Every effort toward saving lives, ending suffering and rebuilding the Gulf Coast region should be undertaken as quickly as possible. We desperately hope that when future histories are penned, they will tell tales of New Orleans as the epitome of economic renewal, demographic rebirth and vitality.
Nevertheless, when we read headlines that question whether the recent catastrophe was natural or human-induced or witness the political blame game over bungled responses to Hurricane Katrina, we believe that it is also important to take a step back.
From a longer-term perspective, the disaster along the Gulf of Mexico is one that hauntingly reminds us of cases of past societal change and collapse. In such situations, the challenges of the environment repeatedly were not met and human decisions often exacerbated an initial ecological challenge. The results were disasters far worse than the initial damage or threat caused by nature.
We believe that to truly understand the present horrific events it is necessary to take a long-term perspective and consider the interplay of human decisions, environmental change and unintended consequences that led to the Katrina disaster. Unarguably the scope, severity and broad reach of the Gulf Coast cataclysm make it one of the worst natural calamities in U.S. history.
But in the history of our human species such catastrophic or even collapse episodes are de rigueur. All great powers eventually collapse and lose influence, sometimes slowly, sometimes overnight.
For the Maya, dense populations, frequently led by self-aggrandizing rulers, in a tropical environment contributed to a series of collapses and reorganizations over millenniums.
In Norse Greenland circa 1300 to 1450, maintaining a European agricultural way of life in a subarctic environment led to the eventual collapse of colonies, perhaps precipitated by increasingly cold conditions.
In other instances, such as in ancient Mesopotamia and for the pre-Columbian Hohokam of southern Arizona, ways of harnessing water had to be renegotiated due to natural and human-caused environmental change, resulting in episodes of collapse and reorganization.
Falling into patterns
Although the demise of every civilization is in certain respects unique, there are striking similarities in causal processes and human response.
Many believe that human societies, having become fixed in their responses to continual ecological and social change, lose the ability to react or adapt to crises outside the scope of shared memory.
They become less resilient to destabilizing change through continual small-scale, short-term solutions to large-scale problems. Environmental catastrophes in this view are really communication failures between elements of societies tasked with solving problems.
One lesson from this work is that in our effort to achieve sustainable solutions to modern problems we must leave room for the unintended and the unexpected. We must develop solutions that are flexible enough to react to the unforeseen and that by examining past records of human change we can get some idea of the form that these large-scale cataclysms may take.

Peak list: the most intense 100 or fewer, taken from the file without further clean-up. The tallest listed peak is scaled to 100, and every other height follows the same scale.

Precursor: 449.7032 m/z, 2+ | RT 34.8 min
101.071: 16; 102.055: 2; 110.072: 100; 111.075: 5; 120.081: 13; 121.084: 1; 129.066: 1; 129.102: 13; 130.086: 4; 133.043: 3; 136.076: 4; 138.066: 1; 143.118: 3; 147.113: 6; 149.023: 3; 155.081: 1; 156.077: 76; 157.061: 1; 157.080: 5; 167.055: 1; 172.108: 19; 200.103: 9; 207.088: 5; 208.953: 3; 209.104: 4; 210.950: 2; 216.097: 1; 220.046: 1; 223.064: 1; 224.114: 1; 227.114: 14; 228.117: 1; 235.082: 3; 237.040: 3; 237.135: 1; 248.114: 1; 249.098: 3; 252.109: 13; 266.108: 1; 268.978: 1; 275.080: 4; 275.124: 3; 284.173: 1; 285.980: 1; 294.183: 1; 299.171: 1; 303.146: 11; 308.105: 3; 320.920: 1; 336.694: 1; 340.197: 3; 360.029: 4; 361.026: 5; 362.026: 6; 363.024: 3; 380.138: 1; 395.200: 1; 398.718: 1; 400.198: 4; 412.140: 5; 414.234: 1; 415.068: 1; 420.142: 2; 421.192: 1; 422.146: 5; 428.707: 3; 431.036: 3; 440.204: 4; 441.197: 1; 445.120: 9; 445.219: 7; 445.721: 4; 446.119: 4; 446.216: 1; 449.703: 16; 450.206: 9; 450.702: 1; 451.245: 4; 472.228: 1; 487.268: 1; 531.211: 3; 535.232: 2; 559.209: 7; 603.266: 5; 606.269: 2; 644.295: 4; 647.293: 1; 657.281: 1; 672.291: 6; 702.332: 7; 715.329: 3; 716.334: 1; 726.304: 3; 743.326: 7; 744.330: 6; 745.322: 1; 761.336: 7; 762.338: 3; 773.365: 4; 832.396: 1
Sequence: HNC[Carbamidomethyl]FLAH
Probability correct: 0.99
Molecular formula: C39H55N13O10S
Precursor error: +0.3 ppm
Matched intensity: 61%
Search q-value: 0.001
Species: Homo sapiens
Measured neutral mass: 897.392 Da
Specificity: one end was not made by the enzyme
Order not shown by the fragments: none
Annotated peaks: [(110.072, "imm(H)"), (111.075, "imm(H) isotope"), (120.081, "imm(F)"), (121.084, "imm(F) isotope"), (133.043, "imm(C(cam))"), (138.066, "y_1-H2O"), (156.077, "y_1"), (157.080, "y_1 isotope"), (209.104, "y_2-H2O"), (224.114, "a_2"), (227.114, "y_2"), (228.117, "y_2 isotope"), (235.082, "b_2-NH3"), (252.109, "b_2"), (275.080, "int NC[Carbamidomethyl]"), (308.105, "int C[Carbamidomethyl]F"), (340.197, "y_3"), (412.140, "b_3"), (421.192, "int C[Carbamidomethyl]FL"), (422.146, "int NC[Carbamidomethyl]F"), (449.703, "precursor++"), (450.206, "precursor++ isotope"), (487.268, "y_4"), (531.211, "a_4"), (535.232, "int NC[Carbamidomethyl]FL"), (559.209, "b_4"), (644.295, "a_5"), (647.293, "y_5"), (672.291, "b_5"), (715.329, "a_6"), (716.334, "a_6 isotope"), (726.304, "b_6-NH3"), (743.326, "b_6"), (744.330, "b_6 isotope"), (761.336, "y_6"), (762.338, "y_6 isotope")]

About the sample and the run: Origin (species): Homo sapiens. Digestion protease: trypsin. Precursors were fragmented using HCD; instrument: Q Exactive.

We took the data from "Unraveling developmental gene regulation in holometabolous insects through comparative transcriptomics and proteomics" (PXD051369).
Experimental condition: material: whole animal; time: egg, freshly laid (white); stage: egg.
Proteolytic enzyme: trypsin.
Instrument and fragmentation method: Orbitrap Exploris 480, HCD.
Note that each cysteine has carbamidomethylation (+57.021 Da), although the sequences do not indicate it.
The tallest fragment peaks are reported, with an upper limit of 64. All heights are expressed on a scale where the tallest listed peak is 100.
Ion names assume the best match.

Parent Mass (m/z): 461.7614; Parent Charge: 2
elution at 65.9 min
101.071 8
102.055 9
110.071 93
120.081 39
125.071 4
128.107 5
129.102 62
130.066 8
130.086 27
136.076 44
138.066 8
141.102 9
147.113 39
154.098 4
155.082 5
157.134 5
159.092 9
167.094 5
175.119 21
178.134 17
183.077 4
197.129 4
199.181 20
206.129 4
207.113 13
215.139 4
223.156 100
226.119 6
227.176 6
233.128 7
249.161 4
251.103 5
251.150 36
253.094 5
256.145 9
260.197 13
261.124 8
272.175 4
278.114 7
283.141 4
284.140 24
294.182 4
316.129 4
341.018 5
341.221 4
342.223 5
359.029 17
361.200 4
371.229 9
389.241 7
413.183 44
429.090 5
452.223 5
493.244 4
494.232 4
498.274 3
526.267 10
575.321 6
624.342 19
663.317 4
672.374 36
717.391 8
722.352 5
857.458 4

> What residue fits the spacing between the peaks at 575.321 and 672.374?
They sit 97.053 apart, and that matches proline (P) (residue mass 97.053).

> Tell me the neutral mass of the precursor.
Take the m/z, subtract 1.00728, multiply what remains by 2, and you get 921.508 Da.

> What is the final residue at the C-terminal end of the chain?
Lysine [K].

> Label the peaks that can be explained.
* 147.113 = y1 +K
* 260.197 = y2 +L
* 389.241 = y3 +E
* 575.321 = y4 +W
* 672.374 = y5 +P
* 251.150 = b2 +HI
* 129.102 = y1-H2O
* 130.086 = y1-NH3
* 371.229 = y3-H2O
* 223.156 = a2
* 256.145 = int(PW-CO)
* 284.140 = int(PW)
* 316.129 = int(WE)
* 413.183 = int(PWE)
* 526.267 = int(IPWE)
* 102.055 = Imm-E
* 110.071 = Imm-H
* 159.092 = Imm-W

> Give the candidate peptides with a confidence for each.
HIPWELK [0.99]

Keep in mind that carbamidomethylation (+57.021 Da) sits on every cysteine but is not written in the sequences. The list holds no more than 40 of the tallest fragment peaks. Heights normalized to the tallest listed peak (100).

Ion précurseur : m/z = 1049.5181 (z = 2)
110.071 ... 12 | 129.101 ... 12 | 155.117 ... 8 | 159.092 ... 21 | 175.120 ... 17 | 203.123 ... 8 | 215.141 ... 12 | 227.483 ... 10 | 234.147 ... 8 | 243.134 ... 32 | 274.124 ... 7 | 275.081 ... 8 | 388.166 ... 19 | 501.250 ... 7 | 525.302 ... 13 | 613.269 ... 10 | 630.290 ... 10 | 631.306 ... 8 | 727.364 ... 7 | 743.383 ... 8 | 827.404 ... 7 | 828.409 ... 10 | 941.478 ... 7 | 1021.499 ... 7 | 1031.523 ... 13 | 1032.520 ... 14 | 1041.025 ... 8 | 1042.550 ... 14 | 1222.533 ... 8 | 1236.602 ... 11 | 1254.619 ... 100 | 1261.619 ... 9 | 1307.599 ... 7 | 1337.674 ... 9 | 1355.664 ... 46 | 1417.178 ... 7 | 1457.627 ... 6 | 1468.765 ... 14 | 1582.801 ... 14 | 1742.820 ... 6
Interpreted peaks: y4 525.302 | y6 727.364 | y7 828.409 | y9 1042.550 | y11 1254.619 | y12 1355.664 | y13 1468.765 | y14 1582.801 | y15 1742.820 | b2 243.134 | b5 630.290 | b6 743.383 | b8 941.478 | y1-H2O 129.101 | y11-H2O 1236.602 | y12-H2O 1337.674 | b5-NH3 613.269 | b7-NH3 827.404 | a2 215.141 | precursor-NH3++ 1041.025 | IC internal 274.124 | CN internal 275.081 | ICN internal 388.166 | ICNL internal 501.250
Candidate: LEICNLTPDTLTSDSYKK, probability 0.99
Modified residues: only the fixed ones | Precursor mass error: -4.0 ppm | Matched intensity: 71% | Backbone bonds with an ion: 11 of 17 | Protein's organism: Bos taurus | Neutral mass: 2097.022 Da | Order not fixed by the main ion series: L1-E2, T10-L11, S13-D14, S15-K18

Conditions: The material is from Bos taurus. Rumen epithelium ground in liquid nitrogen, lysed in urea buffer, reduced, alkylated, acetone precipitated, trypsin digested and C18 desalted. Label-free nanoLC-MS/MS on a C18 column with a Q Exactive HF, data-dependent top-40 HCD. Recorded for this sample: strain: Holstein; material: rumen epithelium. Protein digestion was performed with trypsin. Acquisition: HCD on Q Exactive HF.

At the same time there are some broader questions that should be addressed.
Are we witnessing the start of our own collapse?
What can we do to stop it?
Case study: New Orleans
The history of New Orleans, the cataclysm that is Katrina and its aftermath are a prime example of the resilience phenomenon. This tragedy has deep roots, perhaps extending back to the founding of the city on delta land best suited to sea-borne commerce and the early attempts by the Army Corps of Engineers and others to stop flooding.
A 1927 flood led to the profound rebuilding of the original levee system, meeting a desire for stability. Meanwhile in the following decades New Orleans sank or subsided as the delta region was not replenished by the alluvial sediments formerly brought by annual floods.
As New Orleans sank, it also became more vulnerable because of the loss of coastal marsh and barrier islands, as well as the increased urbanization of rural areas.
In recent years, decreased federal funding for the levees curtailed short-term quick fixes and longer-term planning alike.
At the same time, global warming enhanced the likelihood of major hurricanes.
Through short-term thinking and politically influenced decisions, resources were not allocated for the strengthening of the levees despite these ominous signs, ignoring the lessons that might have been learned from science and history.
If we are to see New Orleans return and are to avoid repeating the collapses of the past, then we must pay attention to history and science. We must integrate this knowledge into our policies. Only then do we have a chance to escape what the global record of humankind tells us has happened over and over again.
People in the past have faced aspects of the problems that we face today--sometimes with success, sometimes with catastrophe--and this record can provide real world, contemporary solutions. There is no need to reinvent the wheel, nor should we ignore the rich knowledge that generations of scholarship have given us. The alternatives are simply too awful to accept.
Gary M. Feinman, chairman of anthropology at the Field Museum, is co-author of "Images of the Past." Christopher T. Fisher is assistant professor of anthropology at Colorado State University.
Karen on 09.22.05 @ 02:17 PM CST